[5. ]Plutarch, in his Life of Agesilaus, blames the Lacedemonians for making Virtue consist principally in the Interest of their Country, and being unacquainted with any other Justice, but what they thought might contribute to the aggrandizing of Sparta. Thucydides gives us the Sentiments of the Athenians concerning the Humour of that People. The Lacedemonians generally observe the Rules of Virtue among themselves, and in what relates to the Laws of their own Country; but several Examples might be given of their different Conduct in regard to others; in short, they esteem only that virtuous, which is agreeable to them, and only that just, which promotes their Interest. Book V. Chap. CV. p. 344. Edit. Oxon.Grotius.
[1 ]I know not whence this is taken. Plutarch says nothing like it, either in his Life of Pompey, or in his Apophthegms; and it is not probable he would have omitted so remarkable an Expression. Nor do I find the Saying of the Spartan King, as it stands here, in the Apophthegms of the Lacedemonians, or elsewhere. So that I much suspect our Author has depended too much on his Memory; and imagine the Mistake may be thus accounted for. Phraates, King of the Parthians, having sent an Embassy to Pompey, desiring him to be content with bounding his Empire by the Euphrates; that great General replied, that the Romans chose rather to make Justice the Boundary of their Empire.Plutarch, Apophthegm, p. 204. Tom. II. Edit. Wech. See also the Life of Pompey, Tom. I. p. 637. where the Story is told with some Difference. The same Philosopher ascribes the following Reply in one Place to Agesilaus, and in another to his Son Archidamus. One of these Kings being asked how far the Lacedemonian Dominions extended, brandished his Spear, and answered, as far as this can be carried. P. 210. See likewise p. 218, both of the second Volume. Out of these two Stories confusedly remembered, our Author has formed what he here relates, and which, as far as I know, is to be found no where as he gives it.
[2. ]It was Agesilaus; and Plutarch has preserved this Saying as an Answer to a Question proposed concerning the comparative Excellency of the two Virtues. Apophthegm. Lacon. p. 213. Tom. II.
[3. ]Agesilaus having observed that the Inhabitants of Asia had a Custom of distinguishing the King of Persia by the Appellation of Great, asked: How is that Prince greater than I, unless he is more just and more wise?Plutarch, Apopht. Lacon. p. 213. Grotius.
[4. ]This Definition is produced and commended by Cicero, De Offic. Lib. I. Cap. XIX.
[5. ][[This footnote is wrongly included as part of the previous one in the original text. The Latin edition has it in the correct place. The Emperor Marcus Antoninus declares, that, as Antoninus, he considered Rome was his City and native Country; but as a Man, the whole World. (Book VI. § 44.) Porphyry says, the Man, who is conducted by Reason, forbears injuring his Fellow-Citizens, and observes the same Rule still more rigorously in regard to Strangers and all Mankind; and thus keeping the irrational Part in due Subjection, becomes more rational, and consequently more like Divinity than those with whom he deals in this manner. Of Abstinence, Book II. (p. 333.) Grotius.]]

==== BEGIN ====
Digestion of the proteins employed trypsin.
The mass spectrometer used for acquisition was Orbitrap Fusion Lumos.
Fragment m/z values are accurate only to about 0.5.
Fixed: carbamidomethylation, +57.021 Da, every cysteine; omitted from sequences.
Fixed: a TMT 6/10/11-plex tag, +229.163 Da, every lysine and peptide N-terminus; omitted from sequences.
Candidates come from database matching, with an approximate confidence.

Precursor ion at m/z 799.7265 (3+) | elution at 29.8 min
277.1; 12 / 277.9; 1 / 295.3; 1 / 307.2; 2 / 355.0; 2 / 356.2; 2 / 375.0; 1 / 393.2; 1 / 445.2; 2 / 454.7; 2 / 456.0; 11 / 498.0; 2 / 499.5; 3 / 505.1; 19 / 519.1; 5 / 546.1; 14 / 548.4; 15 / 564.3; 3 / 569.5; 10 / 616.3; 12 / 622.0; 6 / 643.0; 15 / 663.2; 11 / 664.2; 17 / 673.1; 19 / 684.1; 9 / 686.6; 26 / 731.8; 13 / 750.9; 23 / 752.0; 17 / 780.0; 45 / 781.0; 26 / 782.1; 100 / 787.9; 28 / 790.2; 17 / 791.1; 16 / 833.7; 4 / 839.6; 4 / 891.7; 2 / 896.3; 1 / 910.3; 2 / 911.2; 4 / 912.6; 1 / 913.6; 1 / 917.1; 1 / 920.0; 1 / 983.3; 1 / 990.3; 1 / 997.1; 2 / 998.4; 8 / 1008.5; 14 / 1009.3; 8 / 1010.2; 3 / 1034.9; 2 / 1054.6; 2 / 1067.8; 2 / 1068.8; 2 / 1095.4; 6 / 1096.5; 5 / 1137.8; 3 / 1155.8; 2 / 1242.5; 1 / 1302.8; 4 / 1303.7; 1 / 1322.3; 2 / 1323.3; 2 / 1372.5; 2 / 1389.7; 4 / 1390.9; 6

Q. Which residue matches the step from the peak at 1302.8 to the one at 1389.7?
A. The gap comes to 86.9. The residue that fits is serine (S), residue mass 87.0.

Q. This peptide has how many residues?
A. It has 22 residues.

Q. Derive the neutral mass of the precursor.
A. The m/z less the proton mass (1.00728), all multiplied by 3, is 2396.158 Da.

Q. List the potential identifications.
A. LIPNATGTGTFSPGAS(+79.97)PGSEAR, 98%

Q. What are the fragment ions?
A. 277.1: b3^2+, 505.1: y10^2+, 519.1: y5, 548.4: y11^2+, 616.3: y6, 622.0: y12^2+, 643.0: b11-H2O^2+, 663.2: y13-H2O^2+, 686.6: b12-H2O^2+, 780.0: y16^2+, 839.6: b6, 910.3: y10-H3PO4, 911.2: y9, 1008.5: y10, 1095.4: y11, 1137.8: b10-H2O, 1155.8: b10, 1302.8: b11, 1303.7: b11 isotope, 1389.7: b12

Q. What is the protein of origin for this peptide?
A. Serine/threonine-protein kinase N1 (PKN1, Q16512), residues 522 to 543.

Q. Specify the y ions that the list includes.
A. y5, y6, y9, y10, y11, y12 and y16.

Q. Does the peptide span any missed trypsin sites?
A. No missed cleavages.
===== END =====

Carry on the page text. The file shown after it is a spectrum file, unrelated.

[6. ]We have a Verse of an old Poet to this Purpose.
See St. Cyril’s VIth Book against the Emperor Julian.Grotius.
[1 ]The Passage, which our Author had in View, occurs in the Oration on Chersonesus, where Demosthenes, undertaking to dissuade the sending of a new General into the Hellespont, in the Room of Diopithes, who lay under an Accusation of Extortion and Pyracy, shews that it would be an extravagant Piece of Madness to proceed to that Extremity against a Subject of the State, whom they might easily punish without so much Noise. It is proper, says the Orator, and even necessary to pay Troops, employ Vessels, and erect publick Funds against an Enemy, who cannot be reduced by the Laws; a Decree, an Impeachment, and a single Galley are sufficient against our own Citizens, in the Opinion of all considerate Men. P. 38. Edit. Basil. 1572.
[1 ]See the Commentators on these Words of Cicero, in his Oration for Milo; silent enim Leges inter Arma. Cap. IV.
[2. ]No written Law is of Force in Regard to Enemies; but there are certain Rules and Customs, which are observed by all, even when the Enmity is carried to the greatest Length. Orat. περὶ ἔθους. This Passage is quoted by Peter du Faur, Semestr. Lib. II. Cap. I. p. 8. Edit. Genev. The Orator instances in the Permission of burying the Dead, the Security of Embassadors, &c.
[3. ]Upon this Principle it was, that King Alphonsus, being asked which of the two he had been most obliged to, Books or Arms; answered, that he had learned by Books, both the Art of War, and the Rights of War. Plutarch says, that amongst good Men there are Laws of War; and that we ought not to push the Desire of conquering so far, as to make an Advantage of wicked and impious Actions.Grotius.
[4. ]This Formulary is found in Livy, Book I. Chap. XXXII.
[5. ]This occurs in a Fragment of that learned Author, preserved by Nonius, and was taken from his second Book De Vitâ Populi Romani. See what is said on this Passage, Book III. Chap. III. § 11. Note 2.